A new drug tested on some New Zealand patients offers a lifeline for critically ill patients who fail to respond to current treatments, an intensive care specialist says.
The drug, known as angiotensin, has been trialled internationally, with New Zealand patients involved, and it's poised to be released worldwide.
The trial, involving nine New Zealanders, revealed the drug raises blood pressure in patients with septic shock, and is well tolerated.
Researchers said the drug resulted in a trend towards reduced mortality at 28 days, with 75 of 163 patients (46 percent) of angiotensin-treated patients, compared to 85 of 158 patients (54 percent) on the placebo, dying.
Registration is being sought in the United States by the drug maker, the La Jolla Pharmaceutical company.
Wellington Hospital intensive care doctor Paul Young, the lead New Zealand investigator for the clinical trial published in the New England Journal of Medicine recently, said if approved by the Federal Drug Administration, and funded here, it could be available within 18 months.
In the US there are about 200,000 patients a year who develop septic shock, requiring high doses of standard medicines.
Dr Young said if it was used here, it would be limited to a small number only - perhaps 10 or 20 a year nationwide - who did not respond to other options.
"Exactly how many patients will end up getting this therapy and exactly how widespread its use will become only time can tell. But I think this is pretty exciting because it may well represent an entirely new treatment of septic shock that will revolutionise patient care."
The Health Research Council chief executive, Kathryn McPherson, said it was a major step.
"If there's a reasonably cheap and effective treatment that can shorten time in intensive care, which is hugely expensive and hugely difficult for families, that's going to make an incredible difference."
A fit and healthy 54-year-old Wellingtonian, Matt Woolston, understands better than most just how important the drug could be to a small but significant group.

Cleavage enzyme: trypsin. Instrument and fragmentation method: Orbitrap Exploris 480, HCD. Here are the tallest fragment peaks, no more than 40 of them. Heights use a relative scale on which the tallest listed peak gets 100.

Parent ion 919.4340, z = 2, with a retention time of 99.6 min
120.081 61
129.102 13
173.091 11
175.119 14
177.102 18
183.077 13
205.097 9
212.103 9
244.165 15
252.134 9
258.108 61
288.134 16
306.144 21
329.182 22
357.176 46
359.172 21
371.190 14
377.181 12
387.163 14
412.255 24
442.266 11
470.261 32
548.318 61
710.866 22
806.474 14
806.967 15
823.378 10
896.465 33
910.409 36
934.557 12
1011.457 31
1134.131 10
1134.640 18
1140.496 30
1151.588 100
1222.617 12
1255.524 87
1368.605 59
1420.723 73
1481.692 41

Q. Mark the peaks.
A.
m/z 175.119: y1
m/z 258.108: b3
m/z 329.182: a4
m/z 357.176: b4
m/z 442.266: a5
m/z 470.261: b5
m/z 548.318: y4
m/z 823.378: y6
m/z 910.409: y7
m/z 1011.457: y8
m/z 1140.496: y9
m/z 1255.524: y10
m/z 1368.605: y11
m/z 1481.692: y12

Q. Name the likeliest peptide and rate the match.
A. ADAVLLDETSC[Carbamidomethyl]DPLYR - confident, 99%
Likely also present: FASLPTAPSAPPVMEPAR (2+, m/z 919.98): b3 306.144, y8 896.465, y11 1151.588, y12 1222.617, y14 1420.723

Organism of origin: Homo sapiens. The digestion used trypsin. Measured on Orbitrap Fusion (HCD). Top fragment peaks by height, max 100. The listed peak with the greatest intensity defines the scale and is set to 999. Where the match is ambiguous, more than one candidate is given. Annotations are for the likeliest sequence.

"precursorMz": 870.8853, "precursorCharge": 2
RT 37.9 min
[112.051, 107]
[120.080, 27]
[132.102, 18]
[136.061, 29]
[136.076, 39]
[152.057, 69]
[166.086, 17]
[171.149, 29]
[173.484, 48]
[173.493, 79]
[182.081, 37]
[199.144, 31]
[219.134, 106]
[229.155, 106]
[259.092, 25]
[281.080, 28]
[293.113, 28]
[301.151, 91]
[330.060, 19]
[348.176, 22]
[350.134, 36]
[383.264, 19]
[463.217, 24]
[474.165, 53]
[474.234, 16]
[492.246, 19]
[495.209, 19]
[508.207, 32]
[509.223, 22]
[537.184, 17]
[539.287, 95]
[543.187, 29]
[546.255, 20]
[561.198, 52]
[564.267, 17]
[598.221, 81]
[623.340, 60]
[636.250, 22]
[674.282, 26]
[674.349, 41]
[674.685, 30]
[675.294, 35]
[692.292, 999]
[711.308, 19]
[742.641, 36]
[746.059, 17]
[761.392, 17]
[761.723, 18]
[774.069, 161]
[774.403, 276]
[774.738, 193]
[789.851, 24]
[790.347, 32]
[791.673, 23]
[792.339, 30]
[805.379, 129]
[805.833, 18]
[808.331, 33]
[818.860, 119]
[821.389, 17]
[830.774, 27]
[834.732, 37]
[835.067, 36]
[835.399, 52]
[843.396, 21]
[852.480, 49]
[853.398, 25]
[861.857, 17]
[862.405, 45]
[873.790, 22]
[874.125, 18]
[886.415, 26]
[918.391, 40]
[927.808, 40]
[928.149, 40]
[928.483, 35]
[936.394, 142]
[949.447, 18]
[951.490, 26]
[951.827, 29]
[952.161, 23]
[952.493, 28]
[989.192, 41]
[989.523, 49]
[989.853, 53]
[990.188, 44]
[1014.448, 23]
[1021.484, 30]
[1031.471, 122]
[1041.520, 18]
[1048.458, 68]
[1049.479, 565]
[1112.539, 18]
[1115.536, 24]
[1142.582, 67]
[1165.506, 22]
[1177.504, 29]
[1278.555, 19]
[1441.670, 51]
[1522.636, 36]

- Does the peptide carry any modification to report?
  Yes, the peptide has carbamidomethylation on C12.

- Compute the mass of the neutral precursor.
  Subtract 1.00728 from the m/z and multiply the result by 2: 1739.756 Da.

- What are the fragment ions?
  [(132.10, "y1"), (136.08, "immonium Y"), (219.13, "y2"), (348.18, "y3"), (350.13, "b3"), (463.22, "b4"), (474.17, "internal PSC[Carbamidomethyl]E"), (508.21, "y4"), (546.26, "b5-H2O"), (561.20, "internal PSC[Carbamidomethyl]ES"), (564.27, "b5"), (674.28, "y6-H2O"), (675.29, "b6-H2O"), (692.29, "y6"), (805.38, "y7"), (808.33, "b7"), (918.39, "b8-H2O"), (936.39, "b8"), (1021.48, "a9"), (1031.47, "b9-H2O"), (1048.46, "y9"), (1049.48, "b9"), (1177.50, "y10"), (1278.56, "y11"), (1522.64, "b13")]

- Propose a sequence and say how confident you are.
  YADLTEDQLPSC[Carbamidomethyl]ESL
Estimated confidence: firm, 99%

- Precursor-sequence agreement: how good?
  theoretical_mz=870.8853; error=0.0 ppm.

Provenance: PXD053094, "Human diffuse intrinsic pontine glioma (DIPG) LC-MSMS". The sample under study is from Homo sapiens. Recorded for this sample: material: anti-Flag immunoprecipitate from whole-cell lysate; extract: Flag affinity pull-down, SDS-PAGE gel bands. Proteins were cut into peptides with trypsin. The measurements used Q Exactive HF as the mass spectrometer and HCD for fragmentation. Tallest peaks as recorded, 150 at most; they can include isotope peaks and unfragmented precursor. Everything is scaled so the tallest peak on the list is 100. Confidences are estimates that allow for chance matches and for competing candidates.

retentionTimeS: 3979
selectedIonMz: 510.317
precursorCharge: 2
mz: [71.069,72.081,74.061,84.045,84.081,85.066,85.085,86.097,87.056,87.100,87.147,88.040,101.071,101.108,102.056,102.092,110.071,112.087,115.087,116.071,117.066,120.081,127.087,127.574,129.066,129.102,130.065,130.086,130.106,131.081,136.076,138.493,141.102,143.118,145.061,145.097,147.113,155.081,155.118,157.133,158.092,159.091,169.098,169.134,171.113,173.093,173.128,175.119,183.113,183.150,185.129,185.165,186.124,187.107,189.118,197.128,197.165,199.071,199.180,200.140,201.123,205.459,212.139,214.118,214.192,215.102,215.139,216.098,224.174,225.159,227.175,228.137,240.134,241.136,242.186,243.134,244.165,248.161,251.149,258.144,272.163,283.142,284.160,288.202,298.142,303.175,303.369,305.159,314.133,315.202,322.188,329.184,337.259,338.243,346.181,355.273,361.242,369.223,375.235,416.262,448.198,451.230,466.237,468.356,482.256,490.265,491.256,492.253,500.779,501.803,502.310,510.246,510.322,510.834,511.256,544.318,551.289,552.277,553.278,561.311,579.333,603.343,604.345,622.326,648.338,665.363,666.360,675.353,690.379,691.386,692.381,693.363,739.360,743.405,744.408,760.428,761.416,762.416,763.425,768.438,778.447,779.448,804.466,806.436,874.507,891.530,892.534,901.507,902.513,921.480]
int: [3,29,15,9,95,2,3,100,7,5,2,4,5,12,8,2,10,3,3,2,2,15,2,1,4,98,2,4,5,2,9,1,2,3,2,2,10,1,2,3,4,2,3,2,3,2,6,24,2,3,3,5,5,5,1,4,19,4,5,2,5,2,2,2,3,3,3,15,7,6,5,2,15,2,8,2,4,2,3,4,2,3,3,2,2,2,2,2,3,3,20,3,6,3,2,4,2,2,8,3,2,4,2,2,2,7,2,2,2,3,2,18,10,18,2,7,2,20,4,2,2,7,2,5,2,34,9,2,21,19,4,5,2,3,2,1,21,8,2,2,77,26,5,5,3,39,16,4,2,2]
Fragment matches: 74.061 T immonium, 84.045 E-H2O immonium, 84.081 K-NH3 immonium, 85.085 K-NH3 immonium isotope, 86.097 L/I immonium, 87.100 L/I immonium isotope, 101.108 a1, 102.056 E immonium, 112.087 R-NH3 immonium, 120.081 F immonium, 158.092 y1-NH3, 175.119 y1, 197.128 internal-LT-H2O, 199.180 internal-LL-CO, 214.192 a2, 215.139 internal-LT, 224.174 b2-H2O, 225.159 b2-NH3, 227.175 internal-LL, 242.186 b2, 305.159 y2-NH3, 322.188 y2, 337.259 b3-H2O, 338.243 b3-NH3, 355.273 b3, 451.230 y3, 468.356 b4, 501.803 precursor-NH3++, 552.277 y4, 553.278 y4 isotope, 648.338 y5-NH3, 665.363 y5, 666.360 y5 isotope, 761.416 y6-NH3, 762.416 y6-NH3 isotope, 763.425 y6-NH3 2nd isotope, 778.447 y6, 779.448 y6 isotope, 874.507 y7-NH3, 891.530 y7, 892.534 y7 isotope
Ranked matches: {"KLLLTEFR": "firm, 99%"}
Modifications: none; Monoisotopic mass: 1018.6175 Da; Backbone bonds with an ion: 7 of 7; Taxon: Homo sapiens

He found himself in intensive care at Wellington Hospital within days of repotting a plant at his home last October.
"I took the potting mix out onto the deck and literally just re-potted one plant and didn't notice anything amiss at all 'til a few days later I started to feel crook and went to see my doctor.
"Within 48 hours of doing that I ended up rushing to the emergency department at 2 o'clock in the morning not being able to breathe," he said.
He had Legionnaires' Disease from inhaling bacteria in the mix, and spent the next 38 days fighting for his life in Wellington Hospital.
He was in a coma for two weeks, but even so he knew the doctors in the intensive care unit, or ICU, had run out of options to save him.
"From what I understand it was very, very touch and go. Got to a stage where the doctors in ICU were saying 'We can't really do much more for him.
"I think there was a period there where they were saying, 'Do we need to send him to Auckland or do we keep him here in Wellington', because apparently there is a machine that... oxygenates your blood in Auckland, and that would have been my only hope, but I wasn't stable enough to send up there."
Luckily, he "pulled through", a survivor of a complication of infection, known as septic shock or sepsis.
In such cases, doctors fight to keep blood pressure high, to prevent organ damage, but Dr Young said that could be difficult.
"It's a desperately unwell group for whom the treatment options are really limited... So we encounter people who die because we can't keep their blood pressure high enough to keep them alive."
Adrenalin and the drug vasopressin were the current options, but at least half of patients who were resistant to those drugs do die.
Dr Young said it made the ICU a terrifying place for families.
"Everybody knows that when a patient is sick enough to need intensive care that that means that they're up against it and that they might well die.
"Families rally and it's tragic actually how sometimes we're left with a situation where patients die rapidly, because their blood pressure just does down and down. No matter what we do it continues to fall. And so for those patients this is a real potential lifeline."
For his part, Matt Woolston defied doctors' advice to take it easy for the first year and recently completed the challenging T42 mountain-bike ride in the central North Island.
He said even without the new drug in its armoury, he got top care and staff in the ICU at Wellington Hospital did everything possible to help him.
"Legionnaires Disease kills people. There are some people who make it through and some who don't. Let it be said that the staff in ICU and the way they looked after me, it was exemplary. It was sensational."